At a time when the value of any college degree is being seriously questioned in the media, she points out convincingly the inherent benefits not only of the traditional liberal arts degrees, but of the core baccalaureate degree experience itself that extends far beyond any vocational training program – the "preparation for a lifetime of personal and professional success."
Thanks for reminding us just what the point of a college education is.
Jeffrey Roberts, Ph.D.
Worcester State University
Maine's first lady gracious representative of her state
I felt compelled to write this letter on behalf of the first lady of the state of Maine, Ann LePage.
Mrs. LePage was on the same trip I was on: the official Wreaths Across America Escort from Maine to Arlington National Cemetery.
During the eight-day trip, I had many opportunities to speak with Mrs. LePage. She always represented herself and the state of Maine in high and professional standards.
More importantly, Mrs. LePage was polite to and considerate of everyone she came into contact with. There were several instances that Mrs. LePage demonstrated extreme compassion and consideration for others.
At each hotel we stopped at to check in and stay the night, Mrs. LePage made sure that everyone went in front of her, and that they did not have to wait in line for her.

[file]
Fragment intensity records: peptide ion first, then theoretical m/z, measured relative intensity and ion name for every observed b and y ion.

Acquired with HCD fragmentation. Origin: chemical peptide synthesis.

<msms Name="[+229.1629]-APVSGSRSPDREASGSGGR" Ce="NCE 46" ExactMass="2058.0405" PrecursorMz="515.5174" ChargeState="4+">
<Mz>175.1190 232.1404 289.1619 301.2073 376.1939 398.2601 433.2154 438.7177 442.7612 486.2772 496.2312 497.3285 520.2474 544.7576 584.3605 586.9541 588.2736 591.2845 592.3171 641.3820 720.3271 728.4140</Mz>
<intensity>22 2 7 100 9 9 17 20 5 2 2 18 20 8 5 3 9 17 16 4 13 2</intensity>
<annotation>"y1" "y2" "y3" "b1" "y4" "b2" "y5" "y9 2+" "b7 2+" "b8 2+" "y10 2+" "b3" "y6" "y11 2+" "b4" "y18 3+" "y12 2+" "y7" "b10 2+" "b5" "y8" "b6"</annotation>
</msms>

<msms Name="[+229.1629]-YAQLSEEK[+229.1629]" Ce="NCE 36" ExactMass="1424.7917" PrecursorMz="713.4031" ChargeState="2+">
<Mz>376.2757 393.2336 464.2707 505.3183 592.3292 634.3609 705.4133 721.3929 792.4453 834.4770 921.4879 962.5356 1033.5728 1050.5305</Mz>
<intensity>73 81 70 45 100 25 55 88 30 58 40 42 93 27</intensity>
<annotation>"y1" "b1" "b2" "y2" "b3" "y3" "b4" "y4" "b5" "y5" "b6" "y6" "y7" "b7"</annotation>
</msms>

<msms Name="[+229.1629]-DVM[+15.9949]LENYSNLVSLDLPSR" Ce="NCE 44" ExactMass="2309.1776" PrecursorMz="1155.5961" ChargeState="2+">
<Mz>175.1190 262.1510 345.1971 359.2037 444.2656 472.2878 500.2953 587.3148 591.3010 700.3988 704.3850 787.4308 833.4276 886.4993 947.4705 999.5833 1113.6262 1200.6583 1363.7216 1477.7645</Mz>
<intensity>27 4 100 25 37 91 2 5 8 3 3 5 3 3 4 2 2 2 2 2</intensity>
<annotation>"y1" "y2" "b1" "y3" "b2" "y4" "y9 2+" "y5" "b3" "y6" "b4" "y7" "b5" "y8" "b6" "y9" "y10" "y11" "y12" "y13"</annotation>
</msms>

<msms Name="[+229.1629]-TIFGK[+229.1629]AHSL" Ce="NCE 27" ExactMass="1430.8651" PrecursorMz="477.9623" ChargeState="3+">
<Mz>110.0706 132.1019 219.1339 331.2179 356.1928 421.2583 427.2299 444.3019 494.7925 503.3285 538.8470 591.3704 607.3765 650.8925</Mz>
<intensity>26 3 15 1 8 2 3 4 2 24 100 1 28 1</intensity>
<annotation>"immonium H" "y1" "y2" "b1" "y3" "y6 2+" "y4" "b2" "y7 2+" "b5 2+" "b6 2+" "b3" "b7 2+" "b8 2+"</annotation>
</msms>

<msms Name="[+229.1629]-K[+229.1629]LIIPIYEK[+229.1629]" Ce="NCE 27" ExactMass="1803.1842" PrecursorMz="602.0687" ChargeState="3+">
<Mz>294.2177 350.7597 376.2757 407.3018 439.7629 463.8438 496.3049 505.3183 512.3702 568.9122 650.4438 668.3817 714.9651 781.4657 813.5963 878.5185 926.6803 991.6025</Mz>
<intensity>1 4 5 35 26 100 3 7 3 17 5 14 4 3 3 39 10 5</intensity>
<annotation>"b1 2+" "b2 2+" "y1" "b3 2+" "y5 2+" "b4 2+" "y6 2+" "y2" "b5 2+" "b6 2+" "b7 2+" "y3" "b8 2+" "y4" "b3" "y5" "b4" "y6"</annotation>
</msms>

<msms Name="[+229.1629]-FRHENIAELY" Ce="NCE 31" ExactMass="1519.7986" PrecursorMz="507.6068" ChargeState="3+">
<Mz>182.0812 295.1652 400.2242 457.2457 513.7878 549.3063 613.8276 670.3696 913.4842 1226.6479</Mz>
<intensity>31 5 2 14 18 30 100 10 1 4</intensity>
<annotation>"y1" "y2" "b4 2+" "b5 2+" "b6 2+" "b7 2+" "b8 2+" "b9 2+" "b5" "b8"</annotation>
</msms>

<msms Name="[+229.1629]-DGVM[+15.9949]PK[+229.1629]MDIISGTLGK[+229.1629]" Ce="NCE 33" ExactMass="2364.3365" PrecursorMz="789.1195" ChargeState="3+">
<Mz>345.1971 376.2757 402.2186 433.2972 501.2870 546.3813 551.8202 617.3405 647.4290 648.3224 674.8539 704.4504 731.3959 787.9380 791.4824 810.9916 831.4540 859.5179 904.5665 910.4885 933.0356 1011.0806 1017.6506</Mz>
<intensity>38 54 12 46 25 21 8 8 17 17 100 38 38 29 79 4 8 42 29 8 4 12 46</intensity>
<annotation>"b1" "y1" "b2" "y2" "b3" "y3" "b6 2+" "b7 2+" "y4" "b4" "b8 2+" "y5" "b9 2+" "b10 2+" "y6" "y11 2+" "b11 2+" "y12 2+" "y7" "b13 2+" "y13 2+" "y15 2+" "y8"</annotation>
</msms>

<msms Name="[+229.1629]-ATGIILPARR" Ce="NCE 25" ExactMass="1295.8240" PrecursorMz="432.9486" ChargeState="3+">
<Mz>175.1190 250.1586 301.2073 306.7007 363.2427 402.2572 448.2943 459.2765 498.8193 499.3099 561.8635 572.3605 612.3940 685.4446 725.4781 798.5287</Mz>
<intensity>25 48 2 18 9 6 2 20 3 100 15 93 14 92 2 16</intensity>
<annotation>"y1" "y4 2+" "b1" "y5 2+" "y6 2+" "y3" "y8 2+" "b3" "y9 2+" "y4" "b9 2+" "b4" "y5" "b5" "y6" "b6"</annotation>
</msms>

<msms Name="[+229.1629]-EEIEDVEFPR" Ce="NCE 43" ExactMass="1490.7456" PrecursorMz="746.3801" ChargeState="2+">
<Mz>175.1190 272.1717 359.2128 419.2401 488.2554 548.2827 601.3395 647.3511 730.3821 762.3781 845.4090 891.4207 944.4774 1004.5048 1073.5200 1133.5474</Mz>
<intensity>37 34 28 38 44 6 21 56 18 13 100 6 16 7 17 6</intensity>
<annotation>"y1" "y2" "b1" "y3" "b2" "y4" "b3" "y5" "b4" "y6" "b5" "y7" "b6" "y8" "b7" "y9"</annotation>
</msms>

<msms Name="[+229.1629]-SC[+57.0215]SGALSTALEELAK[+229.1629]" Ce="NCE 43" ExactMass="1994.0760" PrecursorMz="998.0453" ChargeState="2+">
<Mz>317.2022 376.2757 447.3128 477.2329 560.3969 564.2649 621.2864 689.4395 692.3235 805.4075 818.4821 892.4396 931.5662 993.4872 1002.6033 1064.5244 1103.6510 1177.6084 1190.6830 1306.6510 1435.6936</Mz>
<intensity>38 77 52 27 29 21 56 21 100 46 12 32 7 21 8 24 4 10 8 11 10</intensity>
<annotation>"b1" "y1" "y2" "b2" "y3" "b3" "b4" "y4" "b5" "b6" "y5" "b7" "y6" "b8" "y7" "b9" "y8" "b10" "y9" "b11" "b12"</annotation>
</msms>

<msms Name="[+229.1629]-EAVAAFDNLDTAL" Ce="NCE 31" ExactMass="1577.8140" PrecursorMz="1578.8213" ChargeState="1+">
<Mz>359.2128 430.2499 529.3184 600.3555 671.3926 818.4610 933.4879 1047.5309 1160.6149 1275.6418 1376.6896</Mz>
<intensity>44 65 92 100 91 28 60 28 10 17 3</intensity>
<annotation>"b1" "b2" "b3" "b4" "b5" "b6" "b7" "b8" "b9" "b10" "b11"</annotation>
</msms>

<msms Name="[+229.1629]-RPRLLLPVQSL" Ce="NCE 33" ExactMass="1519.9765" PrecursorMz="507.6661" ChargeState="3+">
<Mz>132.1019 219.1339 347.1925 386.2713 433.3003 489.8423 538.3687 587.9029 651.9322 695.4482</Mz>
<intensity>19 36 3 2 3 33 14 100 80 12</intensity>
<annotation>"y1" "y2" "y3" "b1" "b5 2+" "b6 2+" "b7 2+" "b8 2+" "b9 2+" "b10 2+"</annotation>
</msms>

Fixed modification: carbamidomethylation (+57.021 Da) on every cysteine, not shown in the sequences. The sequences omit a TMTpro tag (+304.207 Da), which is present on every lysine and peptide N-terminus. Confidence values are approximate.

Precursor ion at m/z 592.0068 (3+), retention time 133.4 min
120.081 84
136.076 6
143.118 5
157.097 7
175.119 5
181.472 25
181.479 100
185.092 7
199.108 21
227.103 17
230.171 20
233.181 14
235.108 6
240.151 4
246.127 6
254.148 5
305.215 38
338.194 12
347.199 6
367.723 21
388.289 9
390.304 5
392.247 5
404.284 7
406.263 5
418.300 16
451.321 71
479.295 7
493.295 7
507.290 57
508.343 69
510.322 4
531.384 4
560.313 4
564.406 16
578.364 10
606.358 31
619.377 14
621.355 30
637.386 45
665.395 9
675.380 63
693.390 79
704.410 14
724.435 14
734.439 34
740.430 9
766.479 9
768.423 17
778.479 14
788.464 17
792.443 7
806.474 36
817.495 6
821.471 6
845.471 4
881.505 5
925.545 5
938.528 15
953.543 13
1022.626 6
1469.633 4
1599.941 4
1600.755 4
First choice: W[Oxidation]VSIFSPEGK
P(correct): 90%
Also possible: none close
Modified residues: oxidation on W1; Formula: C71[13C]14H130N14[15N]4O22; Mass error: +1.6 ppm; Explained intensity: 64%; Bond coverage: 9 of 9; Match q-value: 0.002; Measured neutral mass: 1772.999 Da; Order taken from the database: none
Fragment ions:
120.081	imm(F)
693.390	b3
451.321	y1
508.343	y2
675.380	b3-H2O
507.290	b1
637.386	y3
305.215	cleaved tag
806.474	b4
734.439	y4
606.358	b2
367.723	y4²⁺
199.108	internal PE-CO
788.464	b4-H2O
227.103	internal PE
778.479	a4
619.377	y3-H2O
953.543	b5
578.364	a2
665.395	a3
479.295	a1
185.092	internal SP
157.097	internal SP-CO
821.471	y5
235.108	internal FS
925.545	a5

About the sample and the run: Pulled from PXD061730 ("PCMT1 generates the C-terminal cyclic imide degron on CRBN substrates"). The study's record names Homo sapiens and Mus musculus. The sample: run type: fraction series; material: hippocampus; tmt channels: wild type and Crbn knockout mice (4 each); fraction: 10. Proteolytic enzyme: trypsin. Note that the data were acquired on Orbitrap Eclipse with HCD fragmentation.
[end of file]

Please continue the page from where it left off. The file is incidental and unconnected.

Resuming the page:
You must understand when the official escort of more than 100 people would enter the hotel, it was time-consuming and hectic. Mrs. LePage always remained cheerful, polite and understanding of the situation.
Many times she commented to me that it was about the honoring of veterans and caring for others that was important to her, and that is why she made the trip.
Mrs. LePage was traveling with a state trooper for security, and at no time did she ever use her position as the first lady to receive any type of preferential treatment. I was impressed with her character and wanted to make sure that the people in the state of Maine know what type of person they have representing them.
Oftentimes we read in the press about the abuse of power or abuse of a political office. It was comforting to see good old-fashioned citizenship in action.
Michael A. Calenda
Shabby 'lobster' will make poor impression on visitors
I drive down to the Old Port section of Portland several times a week. It's a lovely area, especially this time of year, with all the lights and decorations. Even in the warmer months, with the sounds of the working waterfront, it's enjoyable.
I imagine that many visitors are impressed with this area of Portland as well, just by the sheer numbers of people I see milling about.
Then I see this "thing" in a dirty, worn, red costume that says, "Eat Me." OK, OK, I know it's a lobster, but if I were from "away," I would be scared of it.
How old is that costume? Who is it representing?
Don't get me wrong – I like the idea of a lobster being a mascot to the Old Port. But can somebody please, please buy that guy a new costume?